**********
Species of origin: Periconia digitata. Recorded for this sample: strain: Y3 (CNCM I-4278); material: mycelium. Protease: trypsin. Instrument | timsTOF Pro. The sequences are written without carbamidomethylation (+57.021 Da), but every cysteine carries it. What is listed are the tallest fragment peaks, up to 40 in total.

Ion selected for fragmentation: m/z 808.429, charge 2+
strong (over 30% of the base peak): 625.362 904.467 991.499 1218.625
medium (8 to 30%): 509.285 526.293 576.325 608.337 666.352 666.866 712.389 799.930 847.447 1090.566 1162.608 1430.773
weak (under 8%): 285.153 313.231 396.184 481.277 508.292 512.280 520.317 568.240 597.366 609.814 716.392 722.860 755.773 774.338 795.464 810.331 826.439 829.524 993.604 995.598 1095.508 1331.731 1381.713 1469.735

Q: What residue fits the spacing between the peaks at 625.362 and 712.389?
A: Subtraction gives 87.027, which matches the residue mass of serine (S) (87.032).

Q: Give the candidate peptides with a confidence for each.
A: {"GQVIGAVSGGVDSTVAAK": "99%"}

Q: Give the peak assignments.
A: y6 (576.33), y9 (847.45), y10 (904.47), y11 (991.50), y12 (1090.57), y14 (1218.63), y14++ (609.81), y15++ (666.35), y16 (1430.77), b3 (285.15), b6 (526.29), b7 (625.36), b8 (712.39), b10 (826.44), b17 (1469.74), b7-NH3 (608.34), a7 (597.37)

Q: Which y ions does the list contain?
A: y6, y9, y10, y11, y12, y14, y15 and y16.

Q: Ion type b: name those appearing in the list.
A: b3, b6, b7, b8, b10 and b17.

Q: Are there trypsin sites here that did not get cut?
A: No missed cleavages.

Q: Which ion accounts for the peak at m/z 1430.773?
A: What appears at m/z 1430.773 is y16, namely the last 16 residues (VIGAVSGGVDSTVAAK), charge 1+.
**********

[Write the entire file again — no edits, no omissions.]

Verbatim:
Species of origin: Periconia digitata. Recorded for this sample: strain: Y3 (CNCM I-4278); material: mycelium. Protease: trypsin. Instrument | timsTOF Pro. The sequences are written without carbamidomethylation (+57.021 Da), but every cysteine carries it. What is listed are the tallest fragment peaks, up to 40 in total.

Ion selected for fragmentation: m/z 808.429, charge 2+
strong (over 30% of the base peak): 625.362 904.467 991.499 1218.625
medium (8 to 30%): 509.285 526.293 576.325 608.337 666.352 666.866 712.389 799.930 847.447 1090.566 1162.608 1430.773
weak (under 8%): 285.153 313.231 396.184 481.277 508.292 512.280 520.317 568.240 597.366 609.814 716.392 722.860 755.773 774.338 795.464 810.331 826.439 829.524 993.604 995.598 1095.508 1331.731 1381.713 1469.735

Q: What residue fits the spacing between the peaks at 625.362 and 712.389?
A: Subtraction gives 87.027, which matches the residue mass of serine (S) (87.032).

Q: Give the candidate peptides with a confidence for each.
A: {"GQVIGAVSGGVDSTVAAK": "99%"}

Q: Give the peak assignments.
A: y6 (576.33), y9 (847.45), y10 (904.47), y11 (991.50), y12 (1090.57), y14 (1218.63), y14++ (609.81), y15++ (666.35), y16 (1430.77), b3 (285.15), b6 (526.29), b7 (625.36), b8 (712.39), b10 (826.44), b17 (1469.74), b7-NH3 (608.34), a7 (597.37)

Q: Which y ions does the list contain?
A: y6, y9, y10, y11, y12, y14, y15 and y16.

Q: Ion type b: name those appearing in the list.
A: b3, b6, b7, b8, b10 and b17.

Q: Are there trypsin sites here that did not get cut?
A: No missed cleavages.

Q: Which ion accounts for the peak at m/z 1430.773?
A: What appears at m/z 1430.773 is y16, namely the last 16 residues (VIGAVSGGVDSTVAAK), charge 1+.